On 24 Sep 2012, at 14:02, Roger Clough wrote:

Hi Stathis Papaioannou

You need a self or observer to be conscious, and computers
have no self. So they can't be conscious.

Few lines of instructions gives a self to computer. I told you that "self" is what computer science explains the best.




Consciousness =  a subject looking at, or aware of, an object.

Computers have no subject.

That is a quite strong statement akin to racism.

And it is false once you define the subject by the one who knows, as incompleteness can be used to justify a notion of (private, incommunicable) knowledge for computers.

Bruno





Roger Clough, rclo...@verizon.net
9/24/2012
"Forever is a long time, especially near the end." -Woody Allen


----- Receiving the following content -----
From: Stathis Papaioannou
Receiver: everything-list
Time: 2012-09-23, 09:02:12
Subject: Re: Zombieopolis Thought Experiment

On Sun, Sep 23, 2012 at 3:53 AM, John Clark <johnkcl...@gmail.com> wrote: > On Thu, Sep 13, 2012 at 3:03 PM, Craig Weinberg <whatsons...@gmail.com >
> wrote:
>
>> > If anyone is not familiar with David Chalmers "Absent Qualia, Fading
>> > Qualia, Dancing Qualia" You should have a look at it first.
>
>
> I confess I have not read it because I have little confidence it's any > better than the Chinese Room. Well OK I exaggerate, it's probably better > than that (what isn't) but there is something about all these anti AI > thought experiments that has always confused me. Let's suppose I'm dead > wrong and Chambers really has found something new and strange and maybe even > paradoxical about consciousness, what I want to know is why am I required to > explain it if I want to continue to believe that a intelligent computers > would be conscious? Whatever argument Chambers has it could just as easily > be turned against the idea that the intelligent behavior of other people > indicates consciousness, and yet not one person on this list believes in > Solipsism, not even the most vocal AI critics. Why? Why is it that I must > find the flaws in all these thought experiments but the anti AI people feel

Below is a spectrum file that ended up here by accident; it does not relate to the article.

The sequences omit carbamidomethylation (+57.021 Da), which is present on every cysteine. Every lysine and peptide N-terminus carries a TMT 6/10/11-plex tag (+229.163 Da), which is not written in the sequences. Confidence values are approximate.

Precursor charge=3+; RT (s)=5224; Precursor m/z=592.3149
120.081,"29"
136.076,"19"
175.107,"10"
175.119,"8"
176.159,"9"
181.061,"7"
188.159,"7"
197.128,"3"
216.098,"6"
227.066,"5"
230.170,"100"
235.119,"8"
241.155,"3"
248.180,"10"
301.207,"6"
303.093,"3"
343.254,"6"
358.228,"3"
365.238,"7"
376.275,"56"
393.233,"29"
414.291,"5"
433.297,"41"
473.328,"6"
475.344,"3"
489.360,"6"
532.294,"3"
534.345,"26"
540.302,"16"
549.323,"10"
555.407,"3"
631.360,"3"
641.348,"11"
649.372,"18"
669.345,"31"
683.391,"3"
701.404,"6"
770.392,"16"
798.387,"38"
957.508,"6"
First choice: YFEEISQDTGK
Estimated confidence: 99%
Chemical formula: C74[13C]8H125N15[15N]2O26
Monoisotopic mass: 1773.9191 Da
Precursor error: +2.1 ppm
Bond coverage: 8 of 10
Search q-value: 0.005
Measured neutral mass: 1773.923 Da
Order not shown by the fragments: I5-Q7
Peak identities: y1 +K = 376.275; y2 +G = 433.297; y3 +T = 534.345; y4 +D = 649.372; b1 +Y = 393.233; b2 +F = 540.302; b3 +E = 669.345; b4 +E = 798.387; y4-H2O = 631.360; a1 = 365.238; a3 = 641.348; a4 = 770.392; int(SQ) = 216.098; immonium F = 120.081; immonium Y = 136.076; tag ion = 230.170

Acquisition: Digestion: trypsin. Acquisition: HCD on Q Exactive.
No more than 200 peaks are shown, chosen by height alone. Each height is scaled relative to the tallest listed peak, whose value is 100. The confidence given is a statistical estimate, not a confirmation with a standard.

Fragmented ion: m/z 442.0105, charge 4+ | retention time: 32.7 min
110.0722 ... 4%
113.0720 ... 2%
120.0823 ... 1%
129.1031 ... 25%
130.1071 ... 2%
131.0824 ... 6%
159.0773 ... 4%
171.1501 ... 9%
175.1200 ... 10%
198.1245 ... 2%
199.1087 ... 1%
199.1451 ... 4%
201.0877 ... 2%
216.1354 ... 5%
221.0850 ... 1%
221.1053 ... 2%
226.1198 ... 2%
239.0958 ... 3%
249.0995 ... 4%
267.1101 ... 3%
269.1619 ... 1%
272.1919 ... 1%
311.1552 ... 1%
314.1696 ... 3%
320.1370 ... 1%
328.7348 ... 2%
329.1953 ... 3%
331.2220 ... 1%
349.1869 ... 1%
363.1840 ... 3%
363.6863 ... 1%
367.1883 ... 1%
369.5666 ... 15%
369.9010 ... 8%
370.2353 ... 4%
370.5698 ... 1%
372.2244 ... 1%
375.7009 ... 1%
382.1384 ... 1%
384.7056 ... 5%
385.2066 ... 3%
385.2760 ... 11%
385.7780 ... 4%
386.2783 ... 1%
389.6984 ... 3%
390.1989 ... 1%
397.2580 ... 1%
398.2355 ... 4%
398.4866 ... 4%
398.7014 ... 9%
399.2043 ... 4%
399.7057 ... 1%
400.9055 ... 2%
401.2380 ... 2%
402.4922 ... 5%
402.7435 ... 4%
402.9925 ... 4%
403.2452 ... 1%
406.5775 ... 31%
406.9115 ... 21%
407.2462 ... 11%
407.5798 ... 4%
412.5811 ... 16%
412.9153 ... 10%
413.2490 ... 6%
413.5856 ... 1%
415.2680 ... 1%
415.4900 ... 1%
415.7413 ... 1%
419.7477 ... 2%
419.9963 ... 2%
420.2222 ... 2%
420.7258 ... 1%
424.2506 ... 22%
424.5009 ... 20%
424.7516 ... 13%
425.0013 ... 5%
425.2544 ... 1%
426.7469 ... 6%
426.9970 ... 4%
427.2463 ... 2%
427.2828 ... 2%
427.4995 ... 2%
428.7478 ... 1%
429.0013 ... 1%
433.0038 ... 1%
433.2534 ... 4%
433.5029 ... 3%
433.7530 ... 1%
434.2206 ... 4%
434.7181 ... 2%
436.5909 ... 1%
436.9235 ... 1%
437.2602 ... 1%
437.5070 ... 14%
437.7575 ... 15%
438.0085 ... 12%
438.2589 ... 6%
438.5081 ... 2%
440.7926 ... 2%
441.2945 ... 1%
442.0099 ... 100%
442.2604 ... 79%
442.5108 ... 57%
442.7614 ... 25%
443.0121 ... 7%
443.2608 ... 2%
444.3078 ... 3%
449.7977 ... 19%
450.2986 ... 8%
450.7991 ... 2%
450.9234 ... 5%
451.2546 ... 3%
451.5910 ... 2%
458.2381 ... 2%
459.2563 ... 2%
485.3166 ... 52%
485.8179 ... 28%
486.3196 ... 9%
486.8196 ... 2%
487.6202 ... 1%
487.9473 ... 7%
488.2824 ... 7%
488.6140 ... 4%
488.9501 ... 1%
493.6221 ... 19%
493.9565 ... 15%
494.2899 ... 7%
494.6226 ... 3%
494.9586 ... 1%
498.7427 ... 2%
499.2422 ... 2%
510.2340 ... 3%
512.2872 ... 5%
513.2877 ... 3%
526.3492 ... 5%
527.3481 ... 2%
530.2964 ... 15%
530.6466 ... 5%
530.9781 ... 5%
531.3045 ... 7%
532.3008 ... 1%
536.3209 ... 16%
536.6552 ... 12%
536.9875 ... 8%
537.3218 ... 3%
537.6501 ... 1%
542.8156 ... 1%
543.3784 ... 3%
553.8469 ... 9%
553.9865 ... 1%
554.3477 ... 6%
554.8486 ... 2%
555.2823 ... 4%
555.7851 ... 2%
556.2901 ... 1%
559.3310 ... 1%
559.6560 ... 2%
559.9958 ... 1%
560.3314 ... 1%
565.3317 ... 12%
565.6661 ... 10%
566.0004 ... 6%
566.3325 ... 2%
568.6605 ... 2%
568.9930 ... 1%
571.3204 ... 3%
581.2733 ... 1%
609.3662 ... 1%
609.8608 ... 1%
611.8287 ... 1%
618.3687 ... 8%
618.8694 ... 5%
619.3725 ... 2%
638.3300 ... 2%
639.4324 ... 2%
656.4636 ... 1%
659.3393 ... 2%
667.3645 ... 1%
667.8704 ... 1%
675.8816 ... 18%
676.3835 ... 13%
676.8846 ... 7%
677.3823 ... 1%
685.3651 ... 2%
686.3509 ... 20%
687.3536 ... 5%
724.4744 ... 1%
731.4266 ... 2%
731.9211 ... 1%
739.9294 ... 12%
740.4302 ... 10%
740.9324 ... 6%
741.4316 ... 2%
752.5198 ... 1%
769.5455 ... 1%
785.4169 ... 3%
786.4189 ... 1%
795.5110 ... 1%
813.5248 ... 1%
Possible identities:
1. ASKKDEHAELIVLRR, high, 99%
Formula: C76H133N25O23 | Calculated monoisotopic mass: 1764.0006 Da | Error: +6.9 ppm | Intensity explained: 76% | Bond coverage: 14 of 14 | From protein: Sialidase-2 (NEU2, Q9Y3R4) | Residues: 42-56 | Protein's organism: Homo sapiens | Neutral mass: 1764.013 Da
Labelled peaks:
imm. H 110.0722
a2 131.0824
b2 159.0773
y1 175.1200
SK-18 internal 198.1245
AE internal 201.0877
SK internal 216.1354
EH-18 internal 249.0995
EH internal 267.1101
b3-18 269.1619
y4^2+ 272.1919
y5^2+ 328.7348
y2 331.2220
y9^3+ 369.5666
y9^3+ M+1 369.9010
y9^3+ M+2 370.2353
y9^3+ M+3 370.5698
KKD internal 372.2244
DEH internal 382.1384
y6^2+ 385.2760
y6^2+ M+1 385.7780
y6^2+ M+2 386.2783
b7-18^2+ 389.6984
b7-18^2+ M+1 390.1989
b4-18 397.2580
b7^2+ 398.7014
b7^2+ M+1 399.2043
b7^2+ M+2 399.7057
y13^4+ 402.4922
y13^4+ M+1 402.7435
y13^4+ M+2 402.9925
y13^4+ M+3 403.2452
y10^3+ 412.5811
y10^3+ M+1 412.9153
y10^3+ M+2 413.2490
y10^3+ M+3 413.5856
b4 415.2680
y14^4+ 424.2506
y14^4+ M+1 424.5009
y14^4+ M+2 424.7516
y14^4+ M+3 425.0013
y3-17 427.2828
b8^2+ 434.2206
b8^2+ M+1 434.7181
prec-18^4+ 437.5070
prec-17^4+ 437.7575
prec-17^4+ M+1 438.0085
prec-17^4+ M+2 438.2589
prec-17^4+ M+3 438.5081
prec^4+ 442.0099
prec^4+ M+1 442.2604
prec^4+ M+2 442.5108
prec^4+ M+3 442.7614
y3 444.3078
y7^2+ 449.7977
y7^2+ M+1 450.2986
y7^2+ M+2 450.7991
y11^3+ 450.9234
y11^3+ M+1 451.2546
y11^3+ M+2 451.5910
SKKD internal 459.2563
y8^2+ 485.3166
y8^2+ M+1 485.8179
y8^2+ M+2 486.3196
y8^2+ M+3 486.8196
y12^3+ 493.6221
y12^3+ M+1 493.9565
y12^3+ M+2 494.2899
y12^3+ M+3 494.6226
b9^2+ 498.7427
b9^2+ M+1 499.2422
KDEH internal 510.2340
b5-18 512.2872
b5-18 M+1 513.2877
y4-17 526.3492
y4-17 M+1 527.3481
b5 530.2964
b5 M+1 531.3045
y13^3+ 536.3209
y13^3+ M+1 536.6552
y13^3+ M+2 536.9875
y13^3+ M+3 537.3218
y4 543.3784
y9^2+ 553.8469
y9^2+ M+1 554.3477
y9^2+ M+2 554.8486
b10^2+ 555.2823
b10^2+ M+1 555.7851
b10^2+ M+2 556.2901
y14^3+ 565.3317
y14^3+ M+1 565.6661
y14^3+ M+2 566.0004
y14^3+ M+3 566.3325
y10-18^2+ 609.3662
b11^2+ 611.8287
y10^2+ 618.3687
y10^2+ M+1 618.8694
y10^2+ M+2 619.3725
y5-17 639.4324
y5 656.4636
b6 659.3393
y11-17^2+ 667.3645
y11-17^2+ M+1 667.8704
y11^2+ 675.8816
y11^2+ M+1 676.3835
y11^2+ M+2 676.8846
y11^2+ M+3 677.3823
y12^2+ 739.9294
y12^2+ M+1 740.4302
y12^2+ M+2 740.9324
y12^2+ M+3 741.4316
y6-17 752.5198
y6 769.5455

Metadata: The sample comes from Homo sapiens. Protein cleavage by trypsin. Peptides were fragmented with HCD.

> no need to do so?
>
> In the extraordinarily unlikely event that Chambers has shown that
> consciousness is paradoxical (and its probably just as childish as all the > others) I would conclude that he just made an error someplace that nobody > has found yet. When Zeno showed that motion was paradoxical nobody thought > that motion did not exist but that Zeno just made a mistake, and he did, > although the error wasn't found till the invention of the Calculus thousands
> of years later.

The paper presents a very strong argument *in favour* of computers
having consciousness. I haven't seen anyone who understands it refute
it, or even try to refute it. It's worth reading at least part 3, as
it constitutes a proof of that which you suspected.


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Stathis Papaioannou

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